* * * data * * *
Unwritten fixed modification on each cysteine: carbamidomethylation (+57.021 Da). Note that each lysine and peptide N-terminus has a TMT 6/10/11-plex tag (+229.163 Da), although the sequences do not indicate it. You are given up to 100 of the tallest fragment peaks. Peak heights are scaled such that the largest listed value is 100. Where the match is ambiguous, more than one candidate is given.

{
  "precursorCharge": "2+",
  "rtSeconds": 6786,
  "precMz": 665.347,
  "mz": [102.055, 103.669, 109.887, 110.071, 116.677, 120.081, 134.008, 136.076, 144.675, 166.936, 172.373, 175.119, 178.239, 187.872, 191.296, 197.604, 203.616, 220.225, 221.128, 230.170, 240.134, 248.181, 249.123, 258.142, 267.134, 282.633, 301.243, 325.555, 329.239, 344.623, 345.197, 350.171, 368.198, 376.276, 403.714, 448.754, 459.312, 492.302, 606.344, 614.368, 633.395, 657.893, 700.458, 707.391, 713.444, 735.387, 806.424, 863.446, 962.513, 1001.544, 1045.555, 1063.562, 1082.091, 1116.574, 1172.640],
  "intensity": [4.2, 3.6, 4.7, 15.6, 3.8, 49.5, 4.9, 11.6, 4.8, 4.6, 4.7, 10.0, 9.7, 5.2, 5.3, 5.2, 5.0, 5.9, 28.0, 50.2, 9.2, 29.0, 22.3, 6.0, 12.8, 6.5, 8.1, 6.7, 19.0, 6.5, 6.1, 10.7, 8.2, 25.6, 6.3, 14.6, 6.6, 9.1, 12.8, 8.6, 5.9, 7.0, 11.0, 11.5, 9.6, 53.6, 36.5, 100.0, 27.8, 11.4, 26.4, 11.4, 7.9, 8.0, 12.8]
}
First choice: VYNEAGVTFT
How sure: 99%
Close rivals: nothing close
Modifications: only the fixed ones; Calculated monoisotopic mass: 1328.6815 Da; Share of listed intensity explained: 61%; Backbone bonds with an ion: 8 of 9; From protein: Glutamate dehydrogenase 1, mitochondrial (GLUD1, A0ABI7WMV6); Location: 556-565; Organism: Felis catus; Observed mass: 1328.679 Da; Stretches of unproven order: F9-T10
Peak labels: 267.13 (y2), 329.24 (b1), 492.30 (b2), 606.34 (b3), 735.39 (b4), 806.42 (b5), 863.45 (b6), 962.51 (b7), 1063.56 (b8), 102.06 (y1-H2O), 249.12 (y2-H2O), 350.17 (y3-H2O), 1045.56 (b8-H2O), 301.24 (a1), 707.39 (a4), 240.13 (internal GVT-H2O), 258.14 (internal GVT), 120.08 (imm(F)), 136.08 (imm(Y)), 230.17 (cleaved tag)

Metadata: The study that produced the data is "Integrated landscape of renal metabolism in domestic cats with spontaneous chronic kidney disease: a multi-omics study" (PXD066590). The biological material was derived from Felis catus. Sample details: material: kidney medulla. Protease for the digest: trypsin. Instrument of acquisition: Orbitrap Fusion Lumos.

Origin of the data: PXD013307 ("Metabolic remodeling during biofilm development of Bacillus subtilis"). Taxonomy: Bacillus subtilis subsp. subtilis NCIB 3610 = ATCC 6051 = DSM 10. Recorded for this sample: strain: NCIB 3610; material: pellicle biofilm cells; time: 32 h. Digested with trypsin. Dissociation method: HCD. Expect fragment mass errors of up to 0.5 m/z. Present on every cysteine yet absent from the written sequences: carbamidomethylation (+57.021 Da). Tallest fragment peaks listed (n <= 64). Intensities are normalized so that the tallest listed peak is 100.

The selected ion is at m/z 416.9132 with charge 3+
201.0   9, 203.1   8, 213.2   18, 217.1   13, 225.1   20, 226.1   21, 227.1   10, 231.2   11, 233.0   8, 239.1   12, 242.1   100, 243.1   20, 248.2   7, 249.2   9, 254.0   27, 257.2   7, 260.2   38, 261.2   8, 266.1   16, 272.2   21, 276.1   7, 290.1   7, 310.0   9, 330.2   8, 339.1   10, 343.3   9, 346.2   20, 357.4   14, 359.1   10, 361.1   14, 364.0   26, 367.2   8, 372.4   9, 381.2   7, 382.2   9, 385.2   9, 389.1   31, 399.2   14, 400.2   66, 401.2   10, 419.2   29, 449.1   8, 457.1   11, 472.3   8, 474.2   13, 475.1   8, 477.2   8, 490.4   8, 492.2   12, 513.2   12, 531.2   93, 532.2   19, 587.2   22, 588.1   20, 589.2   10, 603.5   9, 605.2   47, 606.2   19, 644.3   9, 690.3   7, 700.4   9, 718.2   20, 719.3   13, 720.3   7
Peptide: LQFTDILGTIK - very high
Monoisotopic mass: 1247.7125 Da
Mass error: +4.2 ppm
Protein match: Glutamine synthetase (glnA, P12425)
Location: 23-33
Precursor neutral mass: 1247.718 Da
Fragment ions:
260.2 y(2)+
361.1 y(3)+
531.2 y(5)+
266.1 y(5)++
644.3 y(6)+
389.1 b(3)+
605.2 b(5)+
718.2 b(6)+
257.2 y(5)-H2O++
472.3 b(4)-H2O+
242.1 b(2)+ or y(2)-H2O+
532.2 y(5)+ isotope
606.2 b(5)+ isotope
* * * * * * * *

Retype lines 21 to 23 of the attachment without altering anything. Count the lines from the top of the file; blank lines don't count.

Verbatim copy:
Protein match: Glutamine synthetase (glnA, P12425)
Location: 23-33
Precursor neutral mass: 1247.718 Da